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How To Get Off Statins

Getting off statins is easy. Stop swallowing the pill. If you’re not in a potentially high-risk group (as described below) and your doc prescribed a statin to get your cholesterol down a bit, you won’t have a heart attack or a stroke that day or week or probably that decade.

There’s no “statin withdrawal” and you weren’t born with a statin deficiency.

In fact, many of you quitting statins will probably start feeling better in just a couple weeks. I admit “better” is rather vague, but perhaps you’re so used to having achy muscles, fatigue, and brain fog that you think these symptoms are normal.

Does my recommendation to stop taking your statin sound glib, a bit cavalier? After all, when you were handed the prescription you were told something like “You must take this every day or you’ll get a stroke or heart attack.” And now I come along suggesting that for most of you statins are simply not necessary…provided you’re willing to take charge of your health.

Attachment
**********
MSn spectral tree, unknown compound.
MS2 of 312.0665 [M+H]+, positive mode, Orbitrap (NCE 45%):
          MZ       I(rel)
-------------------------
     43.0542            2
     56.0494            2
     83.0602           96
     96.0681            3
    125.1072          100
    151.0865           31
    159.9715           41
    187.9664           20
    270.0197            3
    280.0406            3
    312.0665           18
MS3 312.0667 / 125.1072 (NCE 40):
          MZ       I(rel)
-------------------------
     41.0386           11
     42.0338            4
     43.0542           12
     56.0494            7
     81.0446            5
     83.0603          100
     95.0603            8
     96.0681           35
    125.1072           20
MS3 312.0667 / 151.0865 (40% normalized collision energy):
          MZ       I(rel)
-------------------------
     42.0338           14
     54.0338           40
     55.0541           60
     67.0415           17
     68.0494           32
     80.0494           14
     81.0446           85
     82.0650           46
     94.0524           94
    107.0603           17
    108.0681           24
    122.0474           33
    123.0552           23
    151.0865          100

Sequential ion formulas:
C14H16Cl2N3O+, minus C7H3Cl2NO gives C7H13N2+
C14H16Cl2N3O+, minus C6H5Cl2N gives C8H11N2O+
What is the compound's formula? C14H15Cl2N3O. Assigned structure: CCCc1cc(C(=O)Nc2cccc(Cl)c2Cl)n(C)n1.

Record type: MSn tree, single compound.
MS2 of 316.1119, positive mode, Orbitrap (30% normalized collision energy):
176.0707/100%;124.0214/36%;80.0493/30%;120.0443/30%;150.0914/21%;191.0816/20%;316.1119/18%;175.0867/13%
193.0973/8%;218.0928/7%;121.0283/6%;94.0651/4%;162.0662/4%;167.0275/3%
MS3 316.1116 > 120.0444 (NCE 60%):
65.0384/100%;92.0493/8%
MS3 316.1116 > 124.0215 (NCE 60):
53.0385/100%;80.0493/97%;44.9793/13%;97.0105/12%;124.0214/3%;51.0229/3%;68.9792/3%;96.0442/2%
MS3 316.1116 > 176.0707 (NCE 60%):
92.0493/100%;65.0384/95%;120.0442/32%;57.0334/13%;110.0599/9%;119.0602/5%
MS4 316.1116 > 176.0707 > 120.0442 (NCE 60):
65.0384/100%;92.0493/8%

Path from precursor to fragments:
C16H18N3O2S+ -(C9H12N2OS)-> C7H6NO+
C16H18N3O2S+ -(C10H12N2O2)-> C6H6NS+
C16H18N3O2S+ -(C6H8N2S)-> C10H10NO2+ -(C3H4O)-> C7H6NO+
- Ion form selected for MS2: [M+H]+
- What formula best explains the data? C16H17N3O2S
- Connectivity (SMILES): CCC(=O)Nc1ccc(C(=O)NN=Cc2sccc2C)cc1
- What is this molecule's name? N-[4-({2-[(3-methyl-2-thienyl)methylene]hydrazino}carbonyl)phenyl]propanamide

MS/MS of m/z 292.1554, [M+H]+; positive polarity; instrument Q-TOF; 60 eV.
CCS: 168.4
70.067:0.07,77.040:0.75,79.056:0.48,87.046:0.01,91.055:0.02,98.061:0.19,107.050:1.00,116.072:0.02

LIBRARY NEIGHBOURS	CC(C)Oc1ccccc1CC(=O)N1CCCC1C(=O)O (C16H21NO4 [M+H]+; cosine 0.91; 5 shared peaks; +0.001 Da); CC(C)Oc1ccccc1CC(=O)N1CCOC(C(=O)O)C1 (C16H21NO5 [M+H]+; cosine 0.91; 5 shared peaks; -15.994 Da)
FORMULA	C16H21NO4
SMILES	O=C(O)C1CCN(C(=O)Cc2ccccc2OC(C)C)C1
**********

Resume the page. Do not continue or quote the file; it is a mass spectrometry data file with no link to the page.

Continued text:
A new verb: deprescribing
The statin controversy is quite lively among physicians themselves. John Mandrola, MD, a cardiac electrophysiologist from Louisville, wrote a short blog post on the physician-only portion of Medscape expressing his doubts about statins. You can’t link to his piece without a password, but do have a look at Dr. Mandrola’s very good website and especially at this piece, “To Deprescribe…Adding a New Verb to the Language of Doctoring.”

Dr. Mandrola’s Medscape post received an astonishing 631 physician comments, most of which supported his position, namely that the latest guidelines from the American College of Cardiology (ACC) on statin prescribing were not only unrealistic, but potentially dangerous.

There are four guidelines regarding who should take statins. Many physicians in the US and most in Europe agree with the first two, partially with the third, and not at all with the fourth (my comments in italics):

  1. People 40 to 70 with Type 1 or 2 diabetes. This group has an increased risk for heart disease, including heart attack, and taking statins has been shown to reduce this risk. (However, diabetes is a potentially reversible condition with weight loss and exercise, and once the diabetes has been reversed it is possible to go off statins.) 
  2. People with a history of a cardiovascular “event” such as heart attack, stroke, transient ischemic attack (TIA), angina, or peripheral artery disease (statins definitely reduce the chances for a second such event).